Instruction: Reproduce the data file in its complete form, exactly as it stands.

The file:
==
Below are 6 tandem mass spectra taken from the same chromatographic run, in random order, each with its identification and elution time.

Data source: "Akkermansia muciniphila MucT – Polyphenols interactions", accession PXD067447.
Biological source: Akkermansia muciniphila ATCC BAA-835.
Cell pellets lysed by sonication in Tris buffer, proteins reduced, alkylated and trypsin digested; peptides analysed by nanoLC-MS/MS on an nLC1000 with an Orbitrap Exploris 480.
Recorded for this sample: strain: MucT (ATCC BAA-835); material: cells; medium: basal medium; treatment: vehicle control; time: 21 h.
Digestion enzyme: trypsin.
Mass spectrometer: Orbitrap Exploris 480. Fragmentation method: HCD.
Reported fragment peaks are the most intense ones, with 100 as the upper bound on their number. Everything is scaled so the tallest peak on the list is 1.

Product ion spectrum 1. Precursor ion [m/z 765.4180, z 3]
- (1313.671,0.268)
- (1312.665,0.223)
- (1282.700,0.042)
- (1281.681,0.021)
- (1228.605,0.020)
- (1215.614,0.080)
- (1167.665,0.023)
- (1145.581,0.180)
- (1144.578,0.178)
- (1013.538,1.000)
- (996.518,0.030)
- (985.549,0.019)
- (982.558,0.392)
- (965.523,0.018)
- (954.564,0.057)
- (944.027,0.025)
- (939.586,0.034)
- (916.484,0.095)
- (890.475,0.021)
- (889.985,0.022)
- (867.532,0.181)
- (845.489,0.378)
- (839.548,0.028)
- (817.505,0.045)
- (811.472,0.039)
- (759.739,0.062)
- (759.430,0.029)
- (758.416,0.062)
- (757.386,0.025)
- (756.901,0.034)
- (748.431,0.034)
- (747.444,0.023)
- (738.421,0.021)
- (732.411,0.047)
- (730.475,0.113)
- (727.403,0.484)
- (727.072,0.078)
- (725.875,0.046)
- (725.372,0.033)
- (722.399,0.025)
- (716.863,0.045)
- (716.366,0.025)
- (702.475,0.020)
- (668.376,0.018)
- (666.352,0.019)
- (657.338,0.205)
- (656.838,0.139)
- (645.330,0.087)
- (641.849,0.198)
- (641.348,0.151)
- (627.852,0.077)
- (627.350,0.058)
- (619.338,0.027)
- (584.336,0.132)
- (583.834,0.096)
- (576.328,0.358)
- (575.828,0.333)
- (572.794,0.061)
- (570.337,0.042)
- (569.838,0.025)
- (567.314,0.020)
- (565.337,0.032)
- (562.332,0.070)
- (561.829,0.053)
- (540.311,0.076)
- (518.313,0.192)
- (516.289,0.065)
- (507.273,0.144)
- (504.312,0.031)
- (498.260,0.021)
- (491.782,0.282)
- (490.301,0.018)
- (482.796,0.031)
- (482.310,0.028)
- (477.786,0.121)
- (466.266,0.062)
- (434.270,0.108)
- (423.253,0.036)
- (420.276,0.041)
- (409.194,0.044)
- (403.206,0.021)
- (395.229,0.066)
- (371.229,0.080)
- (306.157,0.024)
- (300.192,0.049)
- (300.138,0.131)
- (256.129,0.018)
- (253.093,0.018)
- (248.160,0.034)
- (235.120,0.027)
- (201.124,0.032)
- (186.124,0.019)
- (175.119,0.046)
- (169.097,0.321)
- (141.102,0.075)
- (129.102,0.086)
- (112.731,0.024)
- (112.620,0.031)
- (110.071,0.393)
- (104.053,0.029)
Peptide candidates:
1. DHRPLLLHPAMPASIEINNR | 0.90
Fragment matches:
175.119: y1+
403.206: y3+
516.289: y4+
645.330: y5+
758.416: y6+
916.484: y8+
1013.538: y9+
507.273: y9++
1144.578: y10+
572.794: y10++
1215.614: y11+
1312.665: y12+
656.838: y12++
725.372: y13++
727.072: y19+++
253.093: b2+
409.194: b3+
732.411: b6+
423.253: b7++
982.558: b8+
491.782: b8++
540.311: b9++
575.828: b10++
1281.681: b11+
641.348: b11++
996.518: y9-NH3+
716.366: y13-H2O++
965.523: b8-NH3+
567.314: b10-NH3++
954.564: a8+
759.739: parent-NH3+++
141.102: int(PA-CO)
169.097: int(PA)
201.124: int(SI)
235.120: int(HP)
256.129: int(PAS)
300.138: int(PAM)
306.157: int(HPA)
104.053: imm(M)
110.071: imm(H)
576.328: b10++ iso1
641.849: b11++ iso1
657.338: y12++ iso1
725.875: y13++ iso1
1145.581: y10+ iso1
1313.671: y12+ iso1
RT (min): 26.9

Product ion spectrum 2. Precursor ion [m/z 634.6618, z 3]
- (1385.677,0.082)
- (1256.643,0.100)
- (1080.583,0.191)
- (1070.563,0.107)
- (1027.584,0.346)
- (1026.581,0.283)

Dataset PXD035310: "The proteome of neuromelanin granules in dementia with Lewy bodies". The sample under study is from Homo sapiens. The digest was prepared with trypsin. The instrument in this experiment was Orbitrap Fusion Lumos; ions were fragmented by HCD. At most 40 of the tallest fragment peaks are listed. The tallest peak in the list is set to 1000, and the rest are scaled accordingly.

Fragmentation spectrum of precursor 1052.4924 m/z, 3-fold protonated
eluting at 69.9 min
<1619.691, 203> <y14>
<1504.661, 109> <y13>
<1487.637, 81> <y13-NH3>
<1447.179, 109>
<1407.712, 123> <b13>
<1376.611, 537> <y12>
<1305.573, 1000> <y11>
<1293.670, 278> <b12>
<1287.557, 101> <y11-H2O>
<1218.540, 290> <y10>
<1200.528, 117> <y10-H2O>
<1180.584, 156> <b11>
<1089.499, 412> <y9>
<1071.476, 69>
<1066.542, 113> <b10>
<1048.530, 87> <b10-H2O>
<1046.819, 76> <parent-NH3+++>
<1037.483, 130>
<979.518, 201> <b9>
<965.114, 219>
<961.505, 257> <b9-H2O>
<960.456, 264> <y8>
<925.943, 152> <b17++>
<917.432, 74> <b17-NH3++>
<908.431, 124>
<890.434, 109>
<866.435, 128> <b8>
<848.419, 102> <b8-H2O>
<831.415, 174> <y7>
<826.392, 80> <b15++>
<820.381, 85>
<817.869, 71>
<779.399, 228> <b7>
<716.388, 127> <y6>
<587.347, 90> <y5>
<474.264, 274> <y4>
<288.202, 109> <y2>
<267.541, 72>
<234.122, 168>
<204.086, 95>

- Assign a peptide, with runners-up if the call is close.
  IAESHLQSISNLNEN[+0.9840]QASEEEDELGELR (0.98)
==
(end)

Below are 6 tandem mass spectra taken from the same chromatographic run, in random order, each with its identification and elution time.

Data source: "Akkermansia muciniphila MucT – Polyphenols interactions", accession PXD067447.
Biological source: Akkermansia muciniphila ATCC BAA-835.
Cell pellets lysed by sonication in Tris buffer, proteins reduced, alkylated and trypsin digested; peptides analysed by nanoLC-MS/MS on an nLC1000 with an Orbitrap Exploris 480.
Recorded for this sample: strain: MucT (ATCC BAA-835); material: cells; medium: basal medium; treatment: vehicle control; time: 21 h.
Digestion enzyme: trypsin.
Mass spectrometer: Orbitrap Exploris 480. Fragmentation method: HCD.
Reported fragment peaks are the most intense ones, with 100 as the upper bound on their number. Everything is scaled so the tallest peak on the list is 1.

Product ion spectrum 1. Precursor ion [m/z 765.4180, z 3]
- (1313.671,0.268)
- (1312.665,0.223)
- (1282.700,0.042)
- (1281.681,0.021)
- (1228.605,0.020)
- (1215.614,0.080)
- (1167.665,0.023)
- (1145.581,0.180)
- (1144.578,0.178)
- (1013.538,1.000)
- (996.518,0.030)
- (985.549,0.019)
- (982.558,0.392)
- (965.523,0.018)
- (954.564,0.057)
- (944.027,0.025)
- (939.586,0.034)
- (916.484,0.095)
- (890.475,0.021)
- (889.985,0.022)
- (867.532,0.181)
- (845.489,0.378)
- (839.548,0.028)
- (817.505,0.045)
- (811.472,0.039)
- (759.739,0.062)
- (759.430,0.029)
- (758.416,0.062)
- (757.386,0.025)
- (756.901,0.034)
- (748.431,0.034)
- (747.444,0.023)
- (738.421,0.021)
- (732.411,0.047)
- (730.475,0.113)
- (727.403,0.484)
- (727.072,0.078)
- (725.875,0.046)
- (725.372,0.033)
- (722.399,0.025)
- (716.863,0.045)
- (716.366,0.025)
- (702.475,0.020)
- (668.376,0.018)
- (666.352,0.019)
- (657.338,0.205)
- (656.838,0.139)
- (645.330,0.087)
- (641.849,0.198)
- (641.348,0.151)
- (627.852,0.077)
- (627.350,0.058)
- (619.338,0.027)
- (584.336,0.132)
- (583.834,0.096)
- (576.328,0.358)
- (575.828,0.333)
- (572.794,0.061)
- (570.337,0.042)
- (569.838,0.025)
- (567.314,0.020)
- (565.337,0.032)
- (562.332,0.070)
- (561.829,0.053)
- (540.311,0.076)
- (518.313,0.192)
- (516.289,0.065)
- (507.273,0.144)
- (504.312,0.031)
- (498.260,0.021)
- (491.782,0.282)
- (490.301,0.018)
- (482.796,0.031)
- (482.310,0.028)
- (477.786,0.121)
- (466.266,0.062)
- (434.270,0.108)
- (423.253,0.036)
- (420.276,0.041)
- (409.194,0.044)
- (403.206,0.021)
- (395.229,0.066)
- (371.229,0.080)
- (306.157,0.024)
- (300.192,0.049)
- (300.138,0.131)
- (256.129,0.018)
- (253.093,0.018)
- (248.160,0.034)
- (235.120,0.027)
- (201.124,0.032)
- (186.124,0.019)
- (175.119,0.046)
- (169.097,0.321)
- (141.102,0.075)
- (129.102,0.086)
- (112.731,0.024)
- (112.620,0.031)
- (110.071,0.393)
- (104.053,0.029)
Peptide candidates:
1. DHRPLLLHPAMPASIEINNR | 0.90
Fragment matches:
175.119: y1+
403.206: y3+
516.289: y4+
645.330: y5+
758.416: y6+
916.484: y8+
1013.538: y9+
507.273: y9++
1144.578: y10+
572.794: y10++
1215.614: y11+
1312.665: y12+
656.838: y12++
725.372: y13++
727.072: y19+++
253.093: b2+
409.194: b3+
732.411: b6+
423.253: b7++
982.558: b8+
491.782: b8++
540.311: b9++
575.828: b10++
1281.681: b11+
641.348: b11++
996.518: y9-NH3+
716.366: y13-H2O++
965.523: b8-NH3+
567.314: b10-NH3++
954.564: a8+
759.739: parent-NH3+++
141.102: int(PA-CO)
169.097: int(PA)
201.124: int(SI)
235.120: int(HP)
256.129: int(PAS)
300.138: int(PAM)
306.157: int(HPA)
104.053: imm(M)
110.071: imm(H)
576.328: b10++ iso1
641.849: b11++ iso1
657.338: y12++ iso1
725.875: y13++ iso1
1145.581: y10+ iso1
1313.671: y12+ iso1
RT (min): 26.9

Product ion spectrum 2. Precursor ion [m/z 634.6618, z 3]
- (1385.677,0.082)
- (1256.643,0.100)
- (1080.583,0.191)
- (1070.563,0.107)
- (1027.584,0.346)
- (1026.581,0.283)

Dataset PXD035310: "The proteome of neuromelanin granules in dementia with Lewy bodies". The sample under study is from Homo sapiens. The digest was prepared with trypsin. The instrument in this experiment was Orbitrap Fusion Lumos; ions were fragmented by HCD. At most 40 of the tallest fragment peaks are listed. The tallest peak in the list is set to 1000, and the rest are scaled accordingly.

Fragmentation spectrum of precursor 1052.4924 m/z, 3-fold protonated
eluting at 69.9 min
<1619.691, 203> <y14>
<1504.661, 109> <y13>
<1487.637, 81> <y13-NH3>
<1447.179, 109>
<1407.712, 123> <b13>
<1376.611, 537> <y12>
<1305.573, 1000> <y11>
<1293.670, 278> <b12>
<1287.557, 101> <y11-H2O>
<1218.540, 290> <y10>
<1200.528, 117> <y10-H2O>
<1180.584, 156> <b11>
<1089.499, 412> <y9>
<1071.476, 69>
<1066.542, 113> <b10>
<1048.530, 87> <b10-H2O>
<1046.819, 76> <parent-NH3+++>
<1037.483, 130>
<979.518, 201> <b9>
<965.114, 219>
<961.505, 257> <b9-H2O>
<960.456, 264> <y8>
<925.943, 152> <b17++>
<917.432, 74> <b17-NH3++>
<908.431, 124>
<890.434, 109>
<866.435, 128> <b8>
<848.419, 102> <b8-H2O>
<831.415, 174> <y7>
<826.392, 80> <b15++>
<820.381, 85>
<817.869, 71>
<779.399, 228> <b7>
<716.388, 127> <y6>
<587.347, 90> <y5>
<474.264, 274> <y4>
<288.202, 109> <y2>
<267.541, 72>
<234.122, 168>
<204.086, 95>

- Assign a peptide, with runners-up if the call is close.
  IAESHLQSISNLNEN[+0.9840]QASEEEDELGELR (0.98)